Contributed by Daniel Hahn (Economically Developed Countries officer)




Congratulations to the winners of the 3rd ISB-sponsored Motor Control Group Student Award: Ms. Lea-Fedia Rissmann, Master's student in the Sport & Exercise Science for Health and Performance program at the Ruhr-University Bochum (Germany), and Mr. Matthew Slopecki, Ph.D. student in the Biomechanics of Occupation and Sport Laboratory in the Department of Kinesiology and Physical Education at McGill University (Canada).  The winners were awarded the 2021 Motor Control Group Student Award for their abstract submissions “Corticospinal excitability during and after stretch-shortening cycle contractions compared with pure shortening contractions” and “Uncontrolled manifold analysis of effects of different fatigue locations on coordination during a repetitive pointing task”, respectively. For more details, see

This is the third edition of the Motor Control Group Student Award sponsored by ISB. The 250 US $ award aims at encouraging the participation of students and young investigators in Motor Control research.

We look forward to meeting again in 2022, whether in person or virtually, to talk about Motor Control in various areas and applications of Biomechanics.  Check our website for updates!

ISB Technical Group in Motor Control

 Contributed by  Tung-Wu Lu (Technical Groups Officer)




Did you know that the ISB has many student grant opportunities?  

As part of it’s mission to promote biomechanics and encourage international collaborations among scientists in the field the ISB supports several student grant opportunities.  There are three grant opportunities with upcoming deadlines on December 16th, 2021.  These are the Matching Dissertation grant, the International Travel grant and the International Affiliate Development grant.  September is the perfect time to start planning if you are interested in applying for any of these opportunities.  

The Matching Dissertation grant is open to all doctoral students with the goal of providing financial support for the completion of their proposed project. This grant does require a student with their advisor to identify a matching source of funding.  There are many possible sources for matching funds and not all institutions or departments advertise these widely so before you discount the opportunity it’s wise to ask around.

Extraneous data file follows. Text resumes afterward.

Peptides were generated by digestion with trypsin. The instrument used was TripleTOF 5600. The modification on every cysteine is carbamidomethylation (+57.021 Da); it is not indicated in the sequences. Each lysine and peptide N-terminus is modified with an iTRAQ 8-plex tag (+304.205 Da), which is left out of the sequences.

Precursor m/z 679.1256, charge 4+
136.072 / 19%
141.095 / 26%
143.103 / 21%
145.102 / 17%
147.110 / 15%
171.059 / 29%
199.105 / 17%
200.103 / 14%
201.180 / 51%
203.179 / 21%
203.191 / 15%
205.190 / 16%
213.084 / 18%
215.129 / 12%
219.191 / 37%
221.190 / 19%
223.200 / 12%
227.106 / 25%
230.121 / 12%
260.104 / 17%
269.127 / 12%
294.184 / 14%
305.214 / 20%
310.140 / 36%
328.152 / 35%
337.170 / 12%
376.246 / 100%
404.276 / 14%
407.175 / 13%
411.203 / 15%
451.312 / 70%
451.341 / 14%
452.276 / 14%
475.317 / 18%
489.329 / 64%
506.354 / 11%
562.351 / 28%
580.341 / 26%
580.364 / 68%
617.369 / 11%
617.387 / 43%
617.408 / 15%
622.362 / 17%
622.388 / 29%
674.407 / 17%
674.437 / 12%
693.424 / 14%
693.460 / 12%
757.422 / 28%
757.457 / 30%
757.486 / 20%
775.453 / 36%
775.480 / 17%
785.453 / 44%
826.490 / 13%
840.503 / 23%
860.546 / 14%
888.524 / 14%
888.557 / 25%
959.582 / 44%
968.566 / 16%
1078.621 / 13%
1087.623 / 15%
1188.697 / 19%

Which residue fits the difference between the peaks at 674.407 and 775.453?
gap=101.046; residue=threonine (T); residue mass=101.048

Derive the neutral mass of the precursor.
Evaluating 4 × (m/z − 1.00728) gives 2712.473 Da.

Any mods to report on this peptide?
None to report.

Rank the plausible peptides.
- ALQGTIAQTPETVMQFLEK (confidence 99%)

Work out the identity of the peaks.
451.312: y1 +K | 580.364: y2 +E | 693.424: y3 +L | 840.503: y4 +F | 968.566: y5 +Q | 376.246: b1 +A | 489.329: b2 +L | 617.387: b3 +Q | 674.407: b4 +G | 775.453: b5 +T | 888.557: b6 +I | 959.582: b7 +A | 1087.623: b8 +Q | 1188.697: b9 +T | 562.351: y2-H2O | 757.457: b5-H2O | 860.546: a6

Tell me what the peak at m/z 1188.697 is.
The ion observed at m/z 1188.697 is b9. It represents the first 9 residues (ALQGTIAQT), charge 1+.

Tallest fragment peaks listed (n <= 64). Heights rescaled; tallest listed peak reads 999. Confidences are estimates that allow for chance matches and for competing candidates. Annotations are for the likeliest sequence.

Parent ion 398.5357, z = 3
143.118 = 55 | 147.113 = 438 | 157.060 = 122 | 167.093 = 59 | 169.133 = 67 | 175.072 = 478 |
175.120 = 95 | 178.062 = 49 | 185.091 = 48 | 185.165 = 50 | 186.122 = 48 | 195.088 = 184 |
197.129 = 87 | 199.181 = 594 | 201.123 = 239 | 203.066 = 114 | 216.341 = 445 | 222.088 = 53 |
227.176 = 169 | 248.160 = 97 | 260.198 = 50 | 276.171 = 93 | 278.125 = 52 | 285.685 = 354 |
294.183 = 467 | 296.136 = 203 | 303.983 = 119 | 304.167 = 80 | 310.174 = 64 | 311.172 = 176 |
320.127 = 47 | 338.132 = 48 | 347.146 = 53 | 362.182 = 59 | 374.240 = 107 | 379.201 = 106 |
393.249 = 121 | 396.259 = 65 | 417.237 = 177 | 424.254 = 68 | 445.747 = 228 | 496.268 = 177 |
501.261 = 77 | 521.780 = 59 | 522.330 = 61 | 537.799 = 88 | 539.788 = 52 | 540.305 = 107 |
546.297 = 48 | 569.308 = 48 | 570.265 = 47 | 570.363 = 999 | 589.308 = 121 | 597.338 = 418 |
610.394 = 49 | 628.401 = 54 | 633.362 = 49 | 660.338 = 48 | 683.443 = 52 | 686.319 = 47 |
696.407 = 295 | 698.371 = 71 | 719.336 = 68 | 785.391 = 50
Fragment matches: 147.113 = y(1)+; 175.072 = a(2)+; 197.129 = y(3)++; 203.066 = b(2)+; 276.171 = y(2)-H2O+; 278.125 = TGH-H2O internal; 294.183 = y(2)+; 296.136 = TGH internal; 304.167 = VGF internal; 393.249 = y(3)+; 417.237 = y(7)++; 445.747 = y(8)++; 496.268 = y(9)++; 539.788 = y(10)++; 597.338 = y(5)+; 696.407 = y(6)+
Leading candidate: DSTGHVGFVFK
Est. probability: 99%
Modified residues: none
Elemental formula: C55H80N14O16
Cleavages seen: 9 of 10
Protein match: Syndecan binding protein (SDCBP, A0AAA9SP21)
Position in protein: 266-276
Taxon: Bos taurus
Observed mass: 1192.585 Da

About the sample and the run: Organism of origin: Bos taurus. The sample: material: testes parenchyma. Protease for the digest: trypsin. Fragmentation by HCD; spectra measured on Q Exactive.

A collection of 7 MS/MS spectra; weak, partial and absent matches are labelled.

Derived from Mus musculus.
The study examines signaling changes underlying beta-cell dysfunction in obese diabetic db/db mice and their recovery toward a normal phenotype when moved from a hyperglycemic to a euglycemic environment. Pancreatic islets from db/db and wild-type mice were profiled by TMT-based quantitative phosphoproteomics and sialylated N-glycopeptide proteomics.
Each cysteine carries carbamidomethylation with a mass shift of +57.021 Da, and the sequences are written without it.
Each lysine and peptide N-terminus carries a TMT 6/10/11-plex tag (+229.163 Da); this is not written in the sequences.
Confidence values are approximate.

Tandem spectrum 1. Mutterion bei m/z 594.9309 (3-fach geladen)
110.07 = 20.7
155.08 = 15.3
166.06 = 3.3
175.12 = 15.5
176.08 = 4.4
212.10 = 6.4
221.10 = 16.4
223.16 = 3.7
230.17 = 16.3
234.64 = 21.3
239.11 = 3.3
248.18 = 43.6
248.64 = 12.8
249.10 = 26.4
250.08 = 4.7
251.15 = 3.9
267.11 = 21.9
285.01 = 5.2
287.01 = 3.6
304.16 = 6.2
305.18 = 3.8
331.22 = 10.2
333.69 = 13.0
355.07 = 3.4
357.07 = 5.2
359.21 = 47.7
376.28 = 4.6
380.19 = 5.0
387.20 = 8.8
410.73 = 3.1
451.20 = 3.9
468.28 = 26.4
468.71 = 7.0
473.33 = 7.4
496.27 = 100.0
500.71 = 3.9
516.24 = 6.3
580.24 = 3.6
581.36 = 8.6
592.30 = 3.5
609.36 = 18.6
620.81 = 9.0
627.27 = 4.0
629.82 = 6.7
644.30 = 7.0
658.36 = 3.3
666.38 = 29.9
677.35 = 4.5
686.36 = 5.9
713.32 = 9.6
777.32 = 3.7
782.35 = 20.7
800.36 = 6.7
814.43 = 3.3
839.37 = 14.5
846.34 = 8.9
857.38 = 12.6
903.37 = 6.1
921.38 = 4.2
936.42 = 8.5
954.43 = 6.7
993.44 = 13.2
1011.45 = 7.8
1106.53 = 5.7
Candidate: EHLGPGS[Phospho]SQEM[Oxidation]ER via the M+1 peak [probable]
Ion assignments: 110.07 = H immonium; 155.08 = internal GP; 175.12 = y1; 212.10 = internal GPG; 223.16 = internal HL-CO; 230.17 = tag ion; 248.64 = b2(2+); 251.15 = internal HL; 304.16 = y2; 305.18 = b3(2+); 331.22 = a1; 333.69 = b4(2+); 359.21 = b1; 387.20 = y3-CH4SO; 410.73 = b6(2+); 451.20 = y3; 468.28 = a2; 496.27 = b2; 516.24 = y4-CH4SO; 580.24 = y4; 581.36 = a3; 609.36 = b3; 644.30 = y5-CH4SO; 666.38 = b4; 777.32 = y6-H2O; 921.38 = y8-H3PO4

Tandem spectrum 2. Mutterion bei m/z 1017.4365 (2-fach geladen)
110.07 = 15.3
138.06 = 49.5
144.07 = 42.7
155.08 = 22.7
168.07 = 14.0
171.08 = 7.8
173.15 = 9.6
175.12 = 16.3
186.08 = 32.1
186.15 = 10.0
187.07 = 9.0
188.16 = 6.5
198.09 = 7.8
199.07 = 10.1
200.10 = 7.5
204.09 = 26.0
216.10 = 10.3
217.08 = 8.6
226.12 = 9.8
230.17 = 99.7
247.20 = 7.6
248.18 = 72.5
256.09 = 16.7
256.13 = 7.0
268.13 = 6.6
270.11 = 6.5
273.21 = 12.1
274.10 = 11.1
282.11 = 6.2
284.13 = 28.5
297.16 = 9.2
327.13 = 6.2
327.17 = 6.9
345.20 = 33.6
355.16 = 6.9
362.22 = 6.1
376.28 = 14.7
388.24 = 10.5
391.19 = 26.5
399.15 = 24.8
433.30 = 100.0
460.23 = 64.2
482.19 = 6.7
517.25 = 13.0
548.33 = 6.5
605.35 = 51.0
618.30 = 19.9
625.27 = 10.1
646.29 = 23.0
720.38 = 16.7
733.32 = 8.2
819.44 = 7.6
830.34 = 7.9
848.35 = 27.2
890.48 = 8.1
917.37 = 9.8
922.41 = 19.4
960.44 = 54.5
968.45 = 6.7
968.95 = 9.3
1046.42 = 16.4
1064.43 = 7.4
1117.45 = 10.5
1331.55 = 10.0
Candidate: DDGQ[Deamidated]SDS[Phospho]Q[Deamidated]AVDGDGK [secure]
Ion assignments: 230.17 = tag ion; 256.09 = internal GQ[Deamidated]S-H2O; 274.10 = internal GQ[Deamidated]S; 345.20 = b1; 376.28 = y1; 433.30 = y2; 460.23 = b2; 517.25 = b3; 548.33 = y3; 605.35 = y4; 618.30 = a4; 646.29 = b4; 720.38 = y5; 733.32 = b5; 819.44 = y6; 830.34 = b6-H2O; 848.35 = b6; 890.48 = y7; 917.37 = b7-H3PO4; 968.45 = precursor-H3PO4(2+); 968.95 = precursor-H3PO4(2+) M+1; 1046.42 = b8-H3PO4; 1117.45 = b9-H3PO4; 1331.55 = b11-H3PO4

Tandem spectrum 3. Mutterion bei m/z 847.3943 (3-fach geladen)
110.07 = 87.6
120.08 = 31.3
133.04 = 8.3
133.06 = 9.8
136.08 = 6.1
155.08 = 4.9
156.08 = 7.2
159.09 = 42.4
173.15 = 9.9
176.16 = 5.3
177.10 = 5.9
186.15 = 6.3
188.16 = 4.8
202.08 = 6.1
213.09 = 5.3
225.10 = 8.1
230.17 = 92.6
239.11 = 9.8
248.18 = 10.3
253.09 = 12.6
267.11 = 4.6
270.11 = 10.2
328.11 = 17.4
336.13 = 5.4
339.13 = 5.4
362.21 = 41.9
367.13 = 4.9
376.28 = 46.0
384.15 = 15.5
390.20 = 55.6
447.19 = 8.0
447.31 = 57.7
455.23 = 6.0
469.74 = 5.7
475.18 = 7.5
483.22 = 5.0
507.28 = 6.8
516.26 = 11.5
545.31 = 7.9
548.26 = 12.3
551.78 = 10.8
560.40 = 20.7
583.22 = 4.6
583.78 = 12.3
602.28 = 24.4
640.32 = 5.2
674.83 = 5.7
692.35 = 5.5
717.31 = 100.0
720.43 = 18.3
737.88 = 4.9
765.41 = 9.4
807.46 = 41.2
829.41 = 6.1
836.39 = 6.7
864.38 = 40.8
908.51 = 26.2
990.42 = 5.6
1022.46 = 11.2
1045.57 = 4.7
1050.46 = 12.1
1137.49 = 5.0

The International Travel grant is open to any ISB student member to travel abroad experience science in another country.  Typical visits are 4 -6 weeks in length and a relevant and feasible project to be completed in that time needs to be defined. Now is the time to start dreaming of where you’d love to travel after 17 or 18 months of lockdowns, travel restrictions, research shut-downs and virtual meetings. Finding a place to visit might feel intimidating but start with a conversation with your advisor about what skills you are interested in learning and parts of the world you’d like to visit. You might be surprised to learn of how many ISB friends and collaborators they have and they may be able to set up an initial email conversation about a possible visit somewhere.  You can also browse through the ISB member directory on the ISB website.  Did you know that Full members can add a mentor status (e.g. available/not available) and primary interests to their profile (hint, hint, to any mentors reading this)?  

The International Affiliate Development grant is open to students from low income or restricted currency countries to enable them to spend time in an established biomechanics lab o attend a relevant training course.  Unlike the International Travel grant a project does not need to be defined in detail.  For the IADG, the student should outline the learning objectives of the visit, their career objective and how the newly acquires skills or training opportunity will help them achieve their career goals. Interested students may also reach out to the Student Awards Officer, Katherine Boyer with any questions.  To identify a potential visiting lab, student should begin with a conversation with their advisor.  In addition, students can browse through the ISB member directory on the ISB website to identify ISB member labs that may be open to hosting students.